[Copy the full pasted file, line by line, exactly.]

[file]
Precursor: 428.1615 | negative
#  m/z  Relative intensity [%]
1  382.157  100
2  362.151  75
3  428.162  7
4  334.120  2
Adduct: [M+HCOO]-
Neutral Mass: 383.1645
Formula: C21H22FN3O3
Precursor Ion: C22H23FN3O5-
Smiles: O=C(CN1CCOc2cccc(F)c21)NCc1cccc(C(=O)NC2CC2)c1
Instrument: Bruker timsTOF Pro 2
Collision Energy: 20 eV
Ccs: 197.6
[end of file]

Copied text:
Precursor: 428.1615 | negative
#  m/z  Relative intensity [%]
1  382.157  100
2  362.151  75
3  428.162  7
4  334.120  2
Adduct: [M+HCOO]-
Neutral Mass: 383.1645
Formula: C21H22FN3O3
Precursor Ion: C22H23FN3O5-
Smiles: O=C(CN1CCOc2cccc(F)c21)NCc1cccc(C(=O)NC2CC2)c1
Instrument: Bruker timsTOF Pro 2
Collision Energy: 20 eV
Ccs: 197.6